The failure to criminalize marital rape fosters a culture of impunity in which violence against women is state endorsed and socially accepted, and serves to maintain women’s inequality both within marriage and in the broader society. It means that marriage can provide a de facto license to rape with impunity— denying women equal protection of the law, and sustaining a culture of impunity which only serves to make women vulnerable to further violence.
The failure to treat marital rape as a prosecutable offense encourages an archaic understanding of women as chattels, having no separate legal existence and rights from their husbands. It suggests that rape by a woman’s husband is less reprehensible than by someone with whom she has not signed a marriage contract; and is an affront to women’s rights to freedom from violence, bodily integrity, self-determination, and autonomy.
The marital rape exemption has historically been based on discriminatory notions about women’s subordinate role in marriage; and legal impunity for marital rape both symbolizes and perpetuates these notions.
Research highlighted in the 2011-2102 UN report on the “Progress of the World’s Women” points to a positive correlation between the existence of domestic violence legislation, and rates of domestic violence, as well as social attitudes towards the same.
In addition to increasing women’s vulnerability to further violence, legal impunity for marital rape may also have the effect of increasing women’s vulnerability to the many health risks associated with sexual violence, including HIV/AIDS, a link that has been recognized and documented.
Extending the full protection of rape laws only to women who are raped by someone other than their husbands denies marital rape victims the full and equal protection of the law, a fundamental protection guaranteed under international human rights law.
The fact that many states have not explicitly criminalized marital rape, or worse, have statutory marital rape exemptions, is particularly troubling given that global statistics reveal that intimate relationships constitute the main site of women’s experiences of physical and sexual violence.
According to a WHO study, 35% of women worldwide have experienced either physical and/or sexual violence; and most of this violence is intimate partner violence. The study found that nearly a third of all women who have been in a relationship have experienced physical and/or sexual violence by their intimate partner.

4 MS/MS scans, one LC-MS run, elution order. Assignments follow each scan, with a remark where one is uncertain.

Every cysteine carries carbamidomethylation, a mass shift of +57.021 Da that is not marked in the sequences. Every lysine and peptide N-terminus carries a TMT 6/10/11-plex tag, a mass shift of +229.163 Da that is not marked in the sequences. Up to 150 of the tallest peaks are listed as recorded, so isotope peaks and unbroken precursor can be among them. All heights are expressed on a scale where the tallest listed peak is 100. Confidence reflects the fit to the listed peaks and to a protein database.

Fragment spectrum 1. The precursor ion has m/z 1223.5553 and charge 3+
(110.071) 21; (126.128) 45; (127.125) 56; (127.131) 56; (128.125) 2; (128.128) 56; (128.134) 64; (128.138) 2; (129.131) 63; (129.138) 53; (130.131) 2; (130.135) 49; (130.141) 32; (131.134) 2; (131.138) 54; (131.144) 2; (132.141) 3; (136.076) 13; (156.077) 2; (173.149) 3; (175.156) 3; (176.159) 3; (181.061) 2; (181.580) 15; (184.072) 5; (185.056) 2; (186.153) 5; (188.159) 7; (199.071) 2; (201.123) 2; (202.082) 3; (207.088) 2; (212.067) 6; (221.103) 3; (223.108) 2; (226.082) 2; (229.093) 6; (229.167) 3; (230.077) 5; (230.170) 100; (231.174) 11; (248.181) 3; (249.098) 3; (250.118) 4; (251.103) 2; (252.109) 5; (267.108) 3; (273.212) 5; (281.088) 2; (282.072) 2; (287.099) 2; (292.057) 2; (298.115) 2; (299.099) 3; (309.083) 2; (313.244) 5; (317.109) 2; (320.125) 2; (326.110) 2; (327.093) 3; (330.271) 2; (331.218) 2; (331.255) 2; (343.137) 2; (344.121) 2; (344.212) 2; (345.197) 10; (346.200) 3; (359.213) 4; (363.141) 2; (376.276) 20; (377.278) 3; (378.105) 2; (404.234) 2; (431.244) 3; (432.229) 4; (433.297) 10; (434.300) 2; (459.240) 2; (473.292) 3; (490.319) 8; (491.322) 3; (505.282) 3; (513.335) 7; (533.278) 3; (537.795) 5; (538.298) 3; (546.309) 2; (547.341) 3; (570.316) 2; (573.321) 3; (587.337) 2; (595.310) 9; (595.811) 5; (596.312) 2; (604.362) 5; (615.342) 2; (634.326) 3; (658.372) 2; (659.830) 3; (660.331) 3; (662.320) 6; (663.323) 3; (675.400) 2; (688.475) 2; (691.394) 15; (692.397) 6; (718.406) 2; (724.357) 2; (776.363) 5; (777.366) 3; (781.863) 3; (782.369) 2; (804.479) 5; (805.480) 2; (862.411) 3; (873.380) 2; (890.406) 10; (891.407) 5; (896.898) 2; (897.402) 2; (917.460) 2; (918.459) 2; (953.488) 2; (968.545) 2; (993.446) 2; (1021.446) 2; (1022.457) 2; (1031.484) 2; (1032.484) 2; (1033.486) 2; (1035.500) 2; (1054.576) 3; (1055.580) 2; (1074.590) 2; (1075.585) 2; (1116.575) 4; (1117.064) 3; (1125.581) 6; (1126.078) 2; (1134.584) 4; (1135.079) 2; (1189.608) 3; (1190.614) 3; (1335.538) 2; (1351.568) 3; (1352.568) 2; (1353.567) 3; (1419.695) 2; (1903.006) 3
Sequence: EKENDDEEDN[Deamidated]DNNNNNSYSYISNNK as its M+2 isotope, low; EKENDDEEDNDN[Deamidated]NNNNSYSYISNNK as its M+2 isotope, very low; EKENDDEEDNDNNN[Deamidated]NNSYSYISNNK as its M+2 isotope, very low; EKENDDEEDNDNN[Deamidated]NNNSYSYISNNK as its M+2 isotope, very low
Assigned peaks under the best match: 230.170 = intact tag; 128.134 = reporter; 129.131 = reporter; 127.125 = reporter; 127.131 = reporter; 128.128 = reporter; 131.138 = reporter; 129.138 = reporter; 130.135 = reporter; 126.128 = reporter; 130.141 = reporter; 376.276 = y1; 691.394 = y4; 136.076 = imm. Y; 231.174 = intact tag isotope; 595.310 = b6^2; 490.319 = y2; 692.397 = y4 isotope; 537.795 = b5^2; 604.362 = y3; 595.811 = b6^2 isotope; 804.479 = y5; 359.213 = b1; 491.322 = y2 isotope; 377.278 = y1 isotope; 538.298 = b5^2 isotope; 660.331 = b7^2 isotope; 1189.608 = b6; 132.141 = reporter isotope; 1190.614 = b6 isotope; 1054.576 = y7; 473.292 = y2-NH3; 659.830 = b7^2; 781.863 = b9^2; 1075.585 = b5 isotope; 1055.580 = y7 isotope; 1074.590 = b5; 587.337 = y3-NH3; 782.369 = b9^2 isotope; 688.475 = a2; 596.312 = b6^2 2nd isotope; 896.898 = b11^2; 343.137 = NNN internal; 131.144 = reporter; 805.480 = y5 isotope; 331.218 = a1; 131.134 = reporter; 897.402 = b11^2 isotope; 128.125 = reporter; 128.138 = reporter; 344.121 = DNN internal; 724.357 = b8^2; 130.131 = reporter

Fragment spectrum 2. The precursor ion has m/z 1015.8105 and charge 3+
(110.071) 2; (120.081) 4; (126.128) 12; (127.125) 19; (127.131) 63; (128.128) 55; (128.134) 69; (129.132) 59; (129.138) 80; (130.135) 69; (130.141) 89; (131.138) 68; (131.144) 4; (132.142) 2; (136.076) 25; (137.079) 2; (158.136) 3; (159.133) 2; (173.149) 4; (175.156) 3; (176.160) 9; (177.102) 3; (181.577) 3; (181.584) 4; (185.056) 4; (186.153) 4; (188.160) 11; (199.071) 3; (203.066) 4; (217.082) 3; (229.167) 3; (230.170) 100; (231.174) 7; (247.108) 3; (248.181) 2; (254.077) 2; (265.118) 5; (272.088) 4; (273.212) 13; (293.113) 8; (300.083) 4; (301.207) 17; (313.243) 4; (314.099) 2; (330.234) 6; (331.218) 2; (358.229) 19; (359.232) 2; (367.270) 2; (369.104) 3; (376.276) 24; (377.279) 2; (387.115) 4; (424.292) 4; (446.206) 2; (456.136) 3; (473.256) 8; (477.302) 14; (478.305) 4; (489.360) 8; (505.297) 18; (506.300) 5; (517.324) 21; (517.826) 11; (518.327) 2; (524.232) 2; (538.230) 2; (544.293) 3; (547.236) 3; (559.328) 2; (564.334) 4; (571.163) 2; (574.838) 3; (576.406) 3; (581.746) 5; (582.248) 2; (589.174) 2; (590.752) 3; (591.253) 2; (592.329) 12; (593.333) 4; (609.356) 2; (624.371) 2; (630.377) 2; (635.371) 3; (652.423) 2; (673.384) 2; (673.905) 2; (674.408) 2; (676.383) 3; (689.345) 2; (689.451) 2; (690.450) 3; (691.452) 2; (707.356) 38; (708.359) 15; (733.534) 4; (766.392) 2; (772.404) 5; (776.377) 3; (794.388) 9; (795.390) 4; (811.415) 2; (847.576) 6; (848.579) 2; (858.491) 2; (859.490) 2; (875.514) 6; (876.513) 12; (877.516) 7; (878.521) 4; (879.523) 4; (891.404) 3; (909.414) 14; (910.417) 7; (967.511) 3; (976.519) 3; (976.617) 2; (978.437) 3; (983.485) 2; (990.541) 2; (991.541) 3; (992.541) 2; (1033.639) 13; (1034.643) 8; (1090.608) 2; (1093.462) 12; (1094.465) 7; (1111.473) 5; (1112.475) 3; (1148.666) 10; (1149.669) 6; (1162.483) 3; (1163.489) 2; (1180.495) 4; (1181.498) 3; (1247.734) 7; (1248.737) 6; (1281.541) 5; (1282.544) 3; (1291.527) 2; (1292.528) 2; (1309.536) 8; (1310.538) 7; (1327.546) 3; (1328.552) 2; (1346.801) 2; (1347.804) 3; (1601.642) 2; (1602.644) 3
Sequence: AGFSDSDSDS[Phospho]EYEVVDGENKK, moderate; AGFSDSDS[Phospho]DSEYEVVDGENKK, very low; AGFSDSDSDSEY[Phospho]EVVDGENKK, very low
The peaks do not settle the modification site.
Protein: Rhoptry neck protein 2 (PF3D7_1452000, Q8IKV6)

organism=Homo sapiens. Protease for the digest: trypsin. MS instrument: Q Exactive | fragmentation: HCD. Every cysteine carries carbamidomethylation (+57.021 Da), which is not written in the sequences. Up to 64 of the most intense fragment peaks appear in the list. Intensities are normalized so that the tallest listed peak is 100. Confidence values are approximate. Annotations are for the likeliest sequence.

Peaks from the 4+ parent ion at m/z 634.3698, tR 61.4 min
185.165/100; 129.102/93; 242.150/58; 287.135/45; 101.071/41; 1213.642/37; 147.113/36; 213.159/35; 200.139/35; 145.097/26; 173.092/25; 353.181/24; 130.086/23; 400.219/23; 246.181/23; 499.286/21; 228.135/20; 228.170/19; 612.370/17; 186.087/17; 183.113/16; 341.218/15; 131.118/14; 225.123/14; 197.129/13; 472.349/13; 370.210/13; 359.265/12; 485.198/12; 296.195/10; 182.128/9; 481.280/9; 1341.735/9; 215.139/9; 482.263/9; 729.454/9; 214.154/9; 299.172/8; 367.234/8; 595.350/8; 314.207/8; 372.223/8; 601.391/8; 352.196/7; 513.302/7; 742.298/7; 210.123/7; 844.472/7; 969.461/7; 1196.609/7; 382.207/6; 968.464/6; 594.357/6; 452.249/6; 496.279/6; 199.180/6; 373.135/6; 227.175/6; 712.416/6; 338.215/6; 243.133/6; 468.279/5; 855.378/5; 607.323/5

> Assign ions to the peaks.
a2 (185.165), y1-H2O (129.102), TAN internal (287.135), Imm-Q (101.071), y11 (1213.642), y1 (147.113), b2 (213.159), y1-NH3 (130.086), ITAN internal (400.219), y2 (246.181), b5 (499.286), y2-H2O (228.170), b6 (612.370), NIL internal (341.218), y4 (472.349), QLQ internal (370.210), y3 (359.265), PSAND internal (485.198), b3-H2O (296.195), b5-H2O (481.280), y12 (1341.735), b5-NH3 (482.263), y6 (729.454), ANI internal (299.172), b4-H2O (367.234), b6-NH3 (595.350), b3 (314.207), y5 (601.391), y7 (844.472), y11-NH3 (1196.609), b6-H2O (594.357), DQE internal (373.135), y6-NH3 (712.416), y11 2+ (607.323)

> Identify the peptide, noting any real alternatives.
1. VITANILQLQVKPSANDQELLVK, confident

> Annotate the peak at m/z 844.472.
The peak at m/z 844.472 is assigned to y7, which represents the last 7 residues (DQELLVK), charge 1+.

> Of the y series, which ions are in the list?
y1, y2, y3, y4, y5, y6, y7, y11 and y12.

Failing to unequivocally criminalize rape within marriage, therefore, amounts to a failure to address this violence in a context (i.e. marriage/intimate relationships) which should really be at the centre of efforts to address violence against women.
Some would argue that criminalizing marital rape will not guarantee lower rates of violence against women. While it is true that there can be no such guarantee, the state nonetheless has a duty to ensure that women are granted legal protection from this violence, which is a necessary first step towards addressing it.
The explicit criminalization of marital rape is a critical step towards promoting women’s rights and safety within marital/spousal relationships. It is recommended as a best practice by the UN Handbook for Legislation on Violence against Women and the Council of Europe.
The African Commission on Human & Peoples’ Rights and the UN Committee on the Elimination of Discrimination Against Women have also called on specific states to criminalize marital rape and all forms of violence against women.
While the proliferation of domestic violence legislation worldwide is certainly a positive and much-needed development, the explicit criminalization of marital rape needs to be central to these legal reform initiatives—ensuring that women’s rights are fully protected. Even within marriage.